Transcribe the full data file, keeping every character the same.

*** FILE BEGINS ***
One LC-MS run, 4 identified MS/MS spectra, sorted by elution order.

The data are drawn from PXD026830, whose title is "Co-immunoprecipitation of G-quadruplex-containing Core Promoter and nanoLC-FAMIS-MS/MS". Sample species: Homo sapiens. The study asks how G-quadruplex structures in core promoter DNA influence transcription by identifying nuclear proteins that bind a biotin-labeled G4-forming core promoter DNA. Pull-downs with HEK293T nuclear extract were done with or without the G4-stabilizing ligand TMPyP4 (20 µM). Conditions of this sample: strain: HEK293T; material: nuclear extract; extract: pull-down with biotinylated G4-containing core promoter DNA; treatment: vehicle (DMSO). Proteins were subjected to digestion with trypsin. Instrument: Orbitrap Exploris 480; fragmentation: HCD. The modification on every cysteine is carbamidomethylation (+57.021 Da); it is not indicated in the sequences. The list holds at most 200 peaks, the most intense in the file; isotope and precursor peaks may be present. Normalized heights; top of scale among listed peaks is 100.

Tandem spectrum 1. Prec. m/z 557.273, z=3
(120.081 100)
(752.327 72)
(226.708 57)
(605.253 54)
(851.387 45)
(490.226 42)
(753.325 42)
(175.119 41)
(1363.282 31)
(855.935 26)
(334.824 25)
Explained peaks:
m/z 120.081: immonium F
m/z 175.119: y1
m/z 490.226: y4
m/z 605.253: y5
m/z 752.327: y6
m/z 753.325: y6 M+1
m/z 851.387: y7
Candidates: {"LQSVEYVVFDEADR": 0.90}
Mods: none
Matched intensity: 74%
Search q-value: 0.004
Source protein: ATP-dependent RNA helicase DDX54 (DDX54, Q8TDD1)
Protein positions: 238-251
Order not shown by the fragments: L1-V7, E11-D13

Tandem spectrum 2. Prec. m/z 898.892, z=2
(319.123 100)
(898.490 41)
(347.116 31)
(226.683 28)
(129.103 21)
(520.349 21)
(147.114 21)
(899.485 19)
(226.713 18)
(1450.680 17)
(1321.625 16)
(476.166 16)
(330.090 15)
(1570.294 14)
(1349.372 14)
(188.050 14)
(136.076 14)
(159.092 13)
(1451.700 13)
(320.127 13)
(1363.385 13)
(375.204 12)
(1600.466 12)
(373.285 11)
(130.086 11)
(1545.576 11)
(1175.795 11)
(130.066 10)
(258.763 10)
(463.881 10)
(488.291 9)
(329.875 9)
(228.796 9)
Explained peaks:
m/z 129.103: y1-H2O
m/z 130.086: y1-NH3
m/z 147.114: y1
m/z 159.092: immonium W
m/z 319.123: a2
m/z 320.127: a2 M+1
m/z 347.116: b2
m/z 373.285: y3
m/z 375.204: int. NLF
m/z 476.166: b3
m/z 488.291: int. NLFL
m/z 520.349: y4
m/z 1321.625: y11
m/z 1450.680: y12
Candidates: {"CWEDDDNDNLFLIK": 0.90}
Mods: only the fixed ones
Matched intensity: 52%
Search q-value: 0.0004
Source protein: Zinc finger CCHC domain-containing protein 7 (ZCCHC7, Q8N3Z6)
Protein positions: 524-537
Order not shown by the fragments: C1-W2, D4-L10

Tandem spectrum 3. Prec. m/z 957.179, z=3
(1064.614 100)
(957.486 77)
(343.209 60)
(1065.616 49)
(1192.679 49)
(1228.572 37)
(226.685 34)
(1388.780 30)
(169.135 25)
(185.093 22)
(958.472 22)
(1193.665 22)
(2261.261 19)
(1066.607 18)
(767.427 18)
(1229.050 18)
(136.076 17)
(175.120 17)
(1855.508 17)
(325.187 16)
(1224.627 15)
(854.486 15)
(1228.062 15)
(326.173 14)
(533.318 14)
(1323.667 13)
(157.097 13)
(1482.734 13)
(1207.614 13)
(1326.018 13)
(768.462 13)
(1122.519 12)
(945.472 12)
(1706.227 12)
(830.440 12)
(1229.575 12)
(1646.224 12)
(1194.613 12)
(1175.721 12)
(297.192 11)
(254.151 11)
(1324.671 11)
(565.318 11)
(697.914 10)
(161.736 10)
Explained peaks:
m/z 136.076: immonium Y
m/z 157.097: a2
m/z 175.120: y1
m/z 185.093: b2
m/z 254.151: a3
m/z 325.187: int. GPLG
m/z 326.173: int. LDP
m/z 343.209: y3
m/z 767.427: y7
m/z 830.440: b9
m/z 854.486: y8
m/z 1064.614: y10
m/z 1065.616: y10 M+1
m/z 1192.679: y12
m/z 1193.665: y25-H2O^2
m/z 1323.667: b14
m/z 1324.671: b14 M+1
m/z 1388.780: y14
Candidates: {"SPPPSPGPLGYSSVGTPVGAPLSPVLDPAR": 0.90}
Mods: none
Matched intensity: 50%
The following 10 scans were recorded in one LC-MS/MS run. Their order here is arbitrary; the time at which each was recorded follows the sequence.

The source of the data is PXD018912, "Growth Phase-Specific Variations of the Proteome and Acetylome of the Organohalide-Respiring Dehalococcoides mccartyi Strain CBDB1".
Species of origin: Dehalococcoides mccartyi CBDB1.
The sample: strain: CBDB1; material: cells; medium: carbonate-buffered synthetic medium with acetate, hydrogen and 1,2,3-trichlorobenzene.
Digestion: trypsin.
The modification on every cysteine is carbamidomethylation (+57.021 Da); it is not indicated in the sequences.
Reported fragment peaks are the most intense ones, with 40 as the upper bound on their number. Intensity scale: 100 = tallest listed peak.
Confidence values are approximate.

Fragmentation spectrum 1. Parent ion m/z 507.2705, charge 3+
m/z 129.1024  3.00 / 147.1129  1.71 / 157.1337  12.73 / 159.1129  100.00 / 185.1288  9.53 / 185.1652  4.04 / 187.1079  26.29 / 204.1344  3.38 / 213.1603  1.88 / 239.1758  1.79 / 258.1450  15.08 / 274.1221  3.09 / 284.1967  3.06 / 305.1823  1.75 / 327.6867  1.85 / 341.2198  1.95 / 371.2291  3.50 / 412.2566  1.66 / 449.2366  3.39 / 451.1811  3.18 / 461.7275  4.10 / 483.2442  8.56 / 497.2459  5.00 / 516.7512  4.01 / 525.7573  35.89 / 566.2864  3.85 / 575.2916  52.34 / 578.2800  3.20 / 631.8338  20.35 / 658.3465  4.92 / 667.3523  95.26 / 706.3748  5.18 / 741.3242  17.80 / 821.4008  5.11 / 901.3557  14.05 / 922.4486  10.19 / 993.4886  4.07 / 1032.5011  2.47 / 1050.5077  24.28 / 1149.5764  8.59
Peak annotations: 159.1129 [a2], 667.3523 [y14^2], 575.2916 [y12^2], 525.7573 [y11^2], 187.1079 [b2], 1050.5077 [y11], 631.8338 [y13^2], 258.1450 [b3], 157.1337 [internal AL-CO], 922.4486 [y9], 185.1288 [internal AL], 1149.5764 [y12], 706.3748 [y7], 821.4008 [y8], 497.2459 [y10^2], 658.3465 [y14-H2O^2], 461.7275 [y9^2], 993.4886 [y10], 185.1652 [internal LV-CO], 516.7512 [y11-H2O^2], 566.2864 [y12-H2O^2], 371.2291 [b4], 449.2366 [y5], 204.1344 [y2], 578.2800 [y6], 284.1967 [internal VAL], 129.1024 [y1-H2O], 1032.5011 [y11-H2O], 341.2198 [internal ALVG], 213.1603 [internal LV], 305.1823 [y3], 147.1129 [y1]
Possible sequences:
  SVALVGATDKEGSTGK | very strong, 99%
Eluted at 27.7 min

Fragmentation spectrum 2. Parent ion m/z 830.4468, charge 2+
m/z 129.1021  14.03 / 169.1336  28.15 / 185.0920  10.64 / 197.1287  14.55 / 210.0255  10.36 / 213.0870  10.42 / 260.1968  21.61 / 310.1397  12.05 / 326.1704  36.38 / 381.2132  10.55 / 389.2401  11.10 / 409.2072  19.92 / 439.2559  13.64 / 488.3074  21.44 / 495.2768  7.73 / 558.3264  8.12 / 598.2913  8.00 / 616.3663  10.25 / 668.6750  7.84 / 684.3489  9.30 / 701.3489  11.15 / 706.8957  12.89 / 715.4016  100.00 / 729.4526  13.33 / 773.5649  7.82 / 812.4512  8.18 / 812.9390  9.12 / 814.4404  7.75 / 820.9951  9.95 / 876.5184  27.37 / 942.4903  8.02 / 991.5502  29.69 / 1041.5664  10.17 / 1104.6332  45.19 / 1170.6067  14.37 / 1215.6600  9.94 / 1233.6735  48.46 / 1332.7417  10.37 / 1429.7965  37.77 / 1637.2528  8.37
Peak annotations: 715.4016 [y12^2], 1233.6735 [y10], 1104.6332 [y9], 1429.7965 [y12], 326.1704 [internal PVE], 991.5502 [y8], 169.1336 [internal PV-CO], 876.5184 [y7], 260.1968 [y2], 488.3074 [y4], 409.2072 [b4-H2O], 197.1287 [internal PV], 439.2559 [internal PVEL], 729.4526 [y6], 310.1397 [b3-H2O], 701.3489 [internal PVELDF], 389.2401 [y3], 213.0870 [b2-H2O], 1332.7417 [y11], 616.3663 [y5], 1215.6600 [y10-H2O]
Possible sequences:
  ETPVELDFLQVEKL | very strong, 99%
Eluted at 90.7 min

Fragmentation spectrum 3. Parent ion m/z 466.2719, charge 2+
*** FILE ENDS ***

One LC-MS run, 4 identified MS/MS spectra, sorted by elution order.

The data are drawn from PXD026830, whose title is "Co-immunoprecipitation of G-quadruplex-containing Core Promoter and nanoLC-FAMIS-MS/MS". Sample species: Homo sapiens. The study asks how G-quadruplex structures in core promoter DNA influence transcription by identifying nuclear proteins that bind a biotin-labeled G4-forming core promoter DNA. Pull-downs with HEK293T nuclear extract were done with or without the G4-stabilizing ligand TMPyP4 (20 µM). Conditions of this sample: strain: HEK293T; material: nuclear extract; extract: pull-down with biotinylated G4-containing core promoter DNA; treatment: vehicle (DMSO). Proteins were subjected to digestion with trypsin. Instrument: Orbitrap Exploris 480; fragmentation: HCD. The modification on every cysteine is carbamidomethylation (+57.021 Da); it is not indicated in the sequences. The list holds at most 200 peaks, the most intense in the file; isotope and precursor peaks may be present. Normalized heights; top of scale among listed peaks is 100.

Tandem spectrum 1. Prec. m/z 557.273, z=3
(120.081 100)
(752.327 72)
(226.708 57)
(605.253 54)
(851.387 45)
(490.226 42)
(753.325 42)
(175.119 41)
(1363.282 31)
(855.935 26)
(334.824 25)
Explained peaks:
m/z 120.081: immonium F
m/z 175.119: y1
m/z 490.226: y4
m/z 605.253: y5
m/z 752.327: y6
m/z 753.325: y6 M+1
m/z 851.387: y7
Candidates: {"LQSVEYVVFDEADR": 0.90}
Mods: none
Matched intensity: 74%
Search q-value: 0.004
Source protein: ATP-dependent RNA helicase DDX54 (DDX54, Q8TDD1)
Protein positions: 238-251
Order not shown by the fragments: L1-V7, E11-D13

Tandem spectrum 2. Prec. m/z 898.892, z=2
(319.123 100)
(898.490 41)
(347.116 31)
(226.683 28)
(129.103 21)
(520.349 21)
(147.114 21)
(899.485 19)
(226.713 18)
(1450.680 17)
(1321.625 16)
(476.166 16)
(330.090 15)
(1570.294 14)
(1349.372 14)
(188.050 14)
(136.076 14)
(159.092 13)
(1451.700 13)
(320.127 13)
(1363.385 13)
(375.204 12)
(1600.466 12)
(373.285 11)
(130.086 11)
(1545.576 11)
(1175.795 11)
(130.066 10)
(258.763 10)
(463.881 10)
(488.291 9)
(329.875 9)
(228.796 9)
Explained peaks:
m/z 129.103: y1-H2O
m/z 130.086: y1-NH3
m/z 147.114: y1
m/z 159.092: immonium W
m/z 319.123: a2
m/z 320.127: a2 M+1
m/z 347.116: b2
m/z 373.285: y3
m/z 375.204: int. NLF
m/z 476.166: b3
m/z 488.291: int. NLFL
m/z 520.349: y4
m/z 1321.625: y11
m/z 1450.680: y12
Candidates: {"CWEDDDNDNLFLIK": 0.90}
Mods: only the fixed ones
Matched intensity: 52%
Search q-value: 0.0004
Source protein: Zinc finger CCHC domain-containing protein 7 (ZCCHC7, Q8N3Z6)
Protein positions: 524-537
Order not shown by the fragments: C1-W2, D4-L10

Tandem spectrum 3. Prec. m/z 957.179, z=3
(1064.614 100)
(957.486 77)
(343.209 60)
(1065.616 49)
(1192.679 49)
(1228.572 37)
(226.685 34)
(1388.780 30)
(169.135 25)
(185.093 22)
(958.472 22)
(1193.665 22)
(2261.261 19)
(1066.607 18)
(767.427 18)
(1229.050 18)
(136.076 17)
(175.120 17)
(1855.508 17)
(325.187 16)
(1224.627 15)
(854.486 15)
(1228.062 15)
(326.173 14)
(533.318 14)
(1323.667 13)
(157.097 13)
(1482.734 13)
(1207.614 13)
(1326.018 13)
(768.462 13)
(1122.519 12)
(945.472 12)
(1706.227 12)
(830.440 12)
(1229.575 12)
(1646.224 12)
(1194.613 12)
(1175.721 12)
(297.192 11)
(254.151 11)
(1324.671 11)
(565.318 11)
(697.914 10)
(161.736 10)
Explained peaks:
m/z 136.076: immonium Y
m/z 157.097: a2
m/z 175.120: y1
m/z 185.093: b2
m/z 254.151: a3
m/z 325.187: int. GPLG
m/z 326.173: int. LDP
m/z 343.209: y3
m/z 767.427: y7
m/z 830.440: b9
m/z 854.486: y8
m/z 1064.614: y10
m/z 1065.616: y10 M+1
m/z 1192.679: y12
m/z 1193.665: y25-H2O^2
m/z 1323.667: b14
m/z 1324.671: b14 M+1
m/z 1388.780: y14
Candidates: {"SPPPSPGPLGYSSVGTPVGAPLSPVLDPAR": 0.90}
Mods: none
Matched intensity: 50%
The following 10 scans were recorded in one LC-MS/MS run. Their order here is arbitrary; the time at which each was recorded follows the sequence.

The source of the data is PXD018912, "Growth Phase-Specific Variations of the Proteome and Acetylome of the Organohalide-Respiring Dehalococcoides mccartyi Strain CBDB1".
Species of origin: Dehalococcoides mccartyi CBDB1.
The sample: strain: CBDB1; material: cells; medium: carbonate-buffered synthetic medium with acetate, hydrogen and 1,2,3-trichlorobenzene.
Digestion: trypsin.
The modification on every cysteine is carbamidomethylation (+57.021 Da); it is not indicated in the sequences.
Reported fragment peaks are the most intense ones, with 40 as the upper bound on their number. Intensity scale: 100 = tallest listed peak.
Confidence values are approximate.

Fragmentation spectrum 1. Parent ion m/z 507.2705, charge 3+
m/z 129.1024  3.00 / 147.1129  1.71 / 157.1337  12.73 / 159.1129  100.00 / 185.1288  9.53 / 185.1652  4.04 / 187.1079  26.29 / 204.1344  3.38 / 213.1603  1.88 / 239.1758  1.79 / 258.1450  15.08 / 274.1221  3.09 / 284.1967  3.06 / 305.1823  1.75 / 327.6867  1.85 / 341.2198  1.95 / 371.2291  3.50 / 412.2566  1.66 / 449.2366  3.39 / 451.1811  3.18 / 461.7275  4.10 / 483.2442  8.56 / 497.2459  5.00 / 516.7512  4.01 / 525.7573  35.89 / 566.2864  3.85 / 575.2916  52.34 / 578.2800  3.20 / 631.8338  20.35 / 658.3465  4.92 / 667.3523  95.26 / 706.3748  5.18 / 741.3242  17.80 / 821.4008  5.11 / 901.3557  14.05 / 922.4486  10.19 / 993.4886  4.07 / 1032.5011  2.47 / 1050.5077  24.28 / 1149.5764  8.59
Peak annotations: 159.1129 [a2], 667.3523 [y14^2], 575.2916 [y12^2], 525.7573 [y11^2], 187.1079 [b2], 1050.5077 [y11], 631.8338 [y13^2], 258.1450 [b3], 157.1337 [internal AL-CO], 922.4486 [y9], 185.1288 [internal AL], 1149.5764 [y12], 706.3748 [y7], 821.4008 [y8], 497.2459 [y10^2], 658.3465 [y14-H2O^2], 461.7275 [y9^2], 993.4886 [y10], 185.1652 [internal LV-CO], 516.7512 [y11-H2O^2], 566.2864 [y12-H2O^2], 371.2291 [b4], 449.2366 [y5], 204.1344 [y2], 578.2800 [y6], 284.1967 [internal VAL], 129.1024 [y1-H2O], 1032.5011 [y11-H2O], 341.2198 [internal ALVG], 213.1603 [internal LV], 305.1823 [y3], 147.1129 [y1]
Possible sequences:
  SVALVGATDKEGSTGK | very strong, 99%
Eluted at 27.7 min

Fragmentation spectrum 2. Parent ion m/z 830.4468, charge 2+
m/z 129.1021  14.03 / 169.1336  28.15 / 185.0920  10.64 / 197.1287  14.55 / 210.0255  10.36 / 213.0870  10.42 / 260.1968  21.61 / 310.1397  12.05 / 326.1704  36.38 / 381.2132  10.55 / 389.2401  11.10 / 409.2072  19.92 / 439.2559  13.64 / 488.3074  21.44 / 495.2768  7.73 / 558.3264  8.12 / 598.2913  8.00 / 616.3663  10.25 / 668.6750  7.84 / 684.3489  9.30 / 701.3489  11.15 / 706.8957  12.89 / 715.4016  100.00 / 729.4526  13.33 / 773.5649  7.82 / 812.4512  8.18 / 812.9390  9.12 / 814.4404  7.75 / 820.9951  9.95 / 876.5184  27.37 / 942.4903  8.02 / 991.5502  29.69 / 1041.5664  10.17 / 1104.6332  45.19 / 1170.6067  14.37 / 1215.6600  9.94 / 1233.6735  48.46 / 1332.7417  10.37 / 1429.7965  37.77 / 1637.2528  8.37
Peak annotations: 715.4016 [y12^2], 1233.6735 [y10], 1104.6332 [y9], 1429.7965 [y12], 326.1704 [internal PVE], 991.5502 [y8], 169.1336 [internal PV-CO], 876.5184 [y7], 260.1968 [y2], 488.3074 [y4], 409.2072 [b4-H2O], 197.1287 [internal PV], 439.2559 [internal PVEL], 729.4526 [y6], 310.1397 [b3-H2O], 701.3489 [internal PVELDF], 389.2401 [y3], 213.0870 [b2-H2O], 1332.7417 [y11], 616.3663 [y5], 1215.6600 [y10-H2O]
Possible sequences:
  ETPVELDFLQVEKL | very strong, 99%
Eluted at 90.7 min

Fragmentation spectrum 3. Parent ion m/z 466.2719, charge 2+